Monday, September 30, 2019

Scrambling to the end of September

It's been an eventful end to the month of September. With full-on fall weather arriving early this year, we've been scrambling to get a few essential things done. There was the last of the firewood to pick up from Rick's client and get undercover:
(Yes, our woodshed is in serious need of rebuilding/replacing.)

The middle and upper pastures desperately needed mowing:

(It looks so much better without the long, scraggly, dead stalks! The sheep will be able to go back out and eat green, green grass again. 😍)

There's been produce to pick/purchase and prepare:
I picked one last big bowl of tomatoes-traded-for-eggs and made two more batches of condensed tomato soup, picked more garden produce at home, and picked up a locally grown 11# cabbage for a nice price. Needless to say, cabbage has been featuring in many of our meals since then. 😉

And Brian has had two more soccer games, one of them in Salem (above) and one almost three hours away in Redmond. The drive up the Cascades for the second one was stunning, with blue skies overhead and red Vine Maples glowing like wildfire under the conifers. Not being able to stop for pictures was so hard, but I had three players in my car that needed to get to the game on time. The best I could do was hand my iPhone to  Brian so he could snap one through the windshield:

Last Friday Rick brought home two heaping boxes of apples from his mother's trees; for some reason hers produced this year when ours didn't. I was planning to turn them into sauce and pie filling on Sunday, but a messy, ongoing washing machine crisis sucked up all my time and energy.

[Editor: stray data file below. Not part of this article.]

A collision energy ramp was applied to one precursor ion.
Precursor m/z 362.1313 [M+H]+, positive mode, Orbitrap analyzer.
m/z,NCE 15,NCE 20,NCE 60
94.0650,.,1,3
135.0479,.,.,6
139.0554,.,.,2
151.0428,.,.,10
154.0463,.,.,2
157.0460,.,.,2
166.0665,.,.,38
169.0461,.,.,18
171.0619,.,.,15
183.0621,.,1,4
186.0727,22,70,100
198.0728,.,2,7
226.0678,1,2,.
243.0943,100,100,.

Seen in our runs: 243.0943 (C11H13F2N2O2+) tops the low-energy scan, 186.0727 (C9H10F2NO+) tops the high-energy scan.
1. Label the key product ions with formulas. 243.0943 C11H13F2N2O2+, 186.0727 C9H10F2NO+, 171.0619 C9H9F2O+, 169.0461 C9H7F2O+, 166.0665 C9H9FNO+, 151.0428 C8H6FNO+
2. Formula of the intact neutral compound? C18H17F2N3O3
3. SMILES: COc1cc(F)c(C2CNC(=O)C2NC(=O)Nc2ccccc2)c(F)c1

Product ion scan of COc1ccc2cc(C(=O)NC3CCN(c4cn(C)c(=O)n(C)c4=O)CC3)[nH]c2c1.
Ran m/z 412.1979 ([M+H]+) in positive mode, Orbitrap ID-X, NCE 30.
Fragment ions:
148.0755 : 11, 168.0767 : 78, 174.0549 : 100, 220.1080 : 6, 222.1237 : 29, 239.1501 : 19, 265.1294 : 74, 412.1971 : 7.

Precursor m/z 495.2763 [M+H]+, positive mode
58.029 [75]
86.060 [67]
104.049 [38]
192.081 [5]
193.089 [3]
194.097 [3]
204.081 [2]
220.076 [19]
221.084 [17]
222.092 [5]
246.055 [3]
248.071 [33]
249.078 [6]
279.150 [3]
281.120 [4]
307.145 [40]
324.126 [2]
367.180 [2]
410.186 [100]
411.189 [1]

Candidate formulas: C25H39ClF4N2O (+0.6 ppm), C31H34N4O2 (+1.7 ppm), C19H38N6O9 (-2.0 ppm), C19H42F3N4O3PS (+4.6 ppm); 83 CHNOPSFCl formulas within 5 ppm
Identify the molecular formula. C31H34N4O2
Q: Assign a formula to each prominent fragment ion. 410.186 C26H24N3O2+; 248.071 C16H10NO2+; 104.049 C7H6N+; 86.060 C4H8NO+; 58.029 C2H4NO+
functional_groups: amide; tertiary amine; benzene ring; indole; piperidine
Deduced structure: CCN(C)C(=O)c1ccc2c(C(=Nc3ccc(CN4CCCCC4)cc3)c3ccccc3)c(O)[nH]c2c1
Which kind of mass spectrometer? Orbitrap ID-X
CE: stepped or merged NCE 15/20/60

Saturday night we lit the first fire in our insert; the temps have gotten downright brisk! I kept it going through this morning; the dogs seemed to enjoy it. Of course, laying around is what both of them do most of the time anymore anyway. I have to coax them to go outside, and coax them to eat. 😔

When petting Jackson I stumbled upon what felt like a crusty scab on his neck just about his chest. That's where his fur is the thickest, so it took some work to get at it and finally remove both the crusty scab and what caused it.
Ugh; one of those NASTY foxtail awns had imbedded itself in my poor dog! I feel so bad that Jackson was dealing with that along with the discomfort and decreased mobility from his arthritis. Glad I found and removed it, so the festering hole in his neck could heal up!

This is pretty long already, so I'll try to do a colorful post tomorrow to welcome October.

Sayonara September, from . . .

Friday, September 27, 2019

Something to look at while you're waiting....